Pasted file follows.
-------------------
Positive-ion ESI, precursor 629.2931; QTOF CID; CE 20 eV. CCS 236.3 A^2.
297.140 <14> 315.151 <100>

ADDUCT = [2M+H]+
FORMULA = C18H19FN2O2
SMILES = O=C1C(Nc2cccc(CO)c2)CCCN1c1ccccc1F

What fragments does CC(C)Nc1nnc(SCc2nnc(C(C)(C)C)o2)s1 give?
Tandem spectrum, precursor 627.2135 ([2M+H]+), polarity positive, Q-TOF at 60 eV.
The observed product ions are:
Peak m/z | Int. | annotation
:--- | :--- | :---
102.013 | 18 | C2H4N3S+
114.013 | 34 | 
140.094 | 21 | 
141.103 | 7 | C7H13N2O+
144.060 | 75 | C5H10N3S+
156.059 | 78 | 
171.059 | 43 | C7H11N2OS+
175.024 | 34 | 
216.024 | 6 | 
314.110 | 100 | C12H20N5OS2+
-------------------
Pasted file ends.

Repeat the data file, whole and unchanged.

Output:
Positive-ion ESI, precursor 629.2931; QTOF CID; CE 20 eV. CCS 236.3 A^2.
297.140 <14> 315.151 <100>

ADDUCT = [2M+H]+
FORMULA = C18H19FN2O2
SMILES = O=C1C(Nc2cccc(CO)c2)CCCN1c1ccccc1F

What fragments does CC(C)Nc1nnc(SCc2nnc(C(C)(C)C)o2)s1 give?
Tandem spectrum, precursor 627.2135 ([2M+H]+), polarity positive, Q-TOF at 60 eV.
The observed product ions are:
Peak m/z | Int. | annotation
:--- | :--- | :---
102.013 | 18 | C2H4N3S+
114.013 | 34 | 
140.094 | 21 | 
141.103 | 7 | C7H13N2O+
144.060 | 75 | C5H10N3S+
156.059 | 78 | 
171.059 | 43 | C7H11N2OS+
175.024 | 34 | 
216.024 | 6 | 
314.110 | 100 | C12H20N5OS2+